OEC priorities for the 2013 Legislative Session include clean fuels, toxics disclosure, protecting water, defending natural resource agency funding and energy smart buildings.
Since 1969, OEC staff and volunteers have worked every legislative session in Salem to advocate for the interest of all Oregonians to have a clean, healthy environment, with history-making results.
OEC has identified a number of priorities for the 2013 Legislative Session, including the following:
OEC seeks to strengthen Oregon’s Clean Fuels Program (Senate Bill 488) so that it can attract as many as 29,000 jobs while reducing our state's $7.7 billion-a-year dependence on gas and diesel. The Program requires petroleum fuel suppliers to invest in cleaner, lower-carbon fuels—ranging from Oregon-made sustainable biofuels to electricity, natural gas and propane—to reduce carbon emissions by 10% within ten years. Clean Fuels can save households $1.6 billion in fuel costs while bringing cleaner air and climate leadership to Oregon. Unfortunately, this Program is mandated to expire in 2015, undermining the certainty investors desire to back new production and fueling infrastructure. We can remove this "sunset" to bring clean fuel industries and good jobs to Oregon while lowering fuel costs.
Chronic disease is on the rise. In order to protect our community’s most vulnerable—infants and children—our health officials need to know where and how kids are exposed to carcinogens, endocrine disruptors and other harmful chemicals. The Toxics Disclosure for Healthy Kids Act (House Bill 3162) is an important first step. The Act establishes a science-based list of the highest priority chemicals of concern to children’s health. It requires manufacturers to notify health officials when children’s products sold in Oregon contain these chemicals (like toys, jewelry and car seats). It authorizes the Oregon Health Authority to collect and track this data. And it works with manufacturers to develop plans for replacing harmful chemicals with safer alternatives.
Protecting Oregon’s Waters
Oregon needs a balanced approach to managing our valuable water resources. OEC supports establishing a water rights management fee so water rights holders can help fund staff and research to meet water supply needs while ensuring healthy levels in our rivers and streams. We also support removing the sunset on an existing program that allows water users to irrigate during part of the year and leave water in the rivers during other times when fish need it most. And we’ll continue to work with water users and other conservation groups to find common ground on proposals that benefit Oregon’s environment and economy.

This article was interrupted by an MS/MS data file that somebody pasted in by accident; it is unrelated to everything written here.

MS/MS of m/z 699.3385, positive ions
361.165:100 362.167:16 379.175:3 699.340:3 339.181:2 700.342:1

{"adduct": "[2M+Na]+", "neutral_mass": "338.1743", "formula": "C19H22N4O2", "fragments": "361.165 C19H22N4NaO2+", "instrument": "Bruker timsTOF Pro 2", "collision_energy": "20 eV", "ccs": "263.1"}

Defending Oregon’s Natural Resources
Oregon’s natural resources are suffering because of continued budget cuts to those responsible for protecting our air, water and landscape. It’s time to reinvest in our environment by supporting agencies like the Department of Environmental Quality with increased funding and sufficient staffing. Natural resource agencies receive less than 1% of Oregon’s general fund, while contributions from the natural resource economy make up 37% of Oregon’s annual domestic product and employ one-third of the state’s workforce. To protect our environment for today and future generations, we must adequately fund our natural resource agencies.
Ensuring Sustainable Transportation (Senate Bill 247)
Many Oregonians are looking for alternatives to jumping in the car every time they need to go somewhere. For our health and for our environment, we need affordable, convenient, reliable, safe and clean “active transportation” options—including transit, sidewalks, bike facilities, and passenger rail. Funding sources for these active transportation options are very limited and haven’t kept pace with growing needs. OEC is working with active transportation allies to see if this session’s “ConnectOregon” proposal, which utilizes general fund and lottery dollars, can be expanded to include more funding for active transportation.
Energy Smart Buildings
A good foundation, location and maintenance are crucial aspects of assessing the value of a building, while energy usage all too often remains an overlooked and cryptic cost factor. OEC is promoting a bill that would make it easier for potential buyers to weigh the energy performance of buildings—which impacts utility costs as well as comfort—when shopping for a new home. A “building energy score” would support the flourishing green building industry, make efficient buildings a clear choice for buyers and businesses, and create additional jobs throughout the state.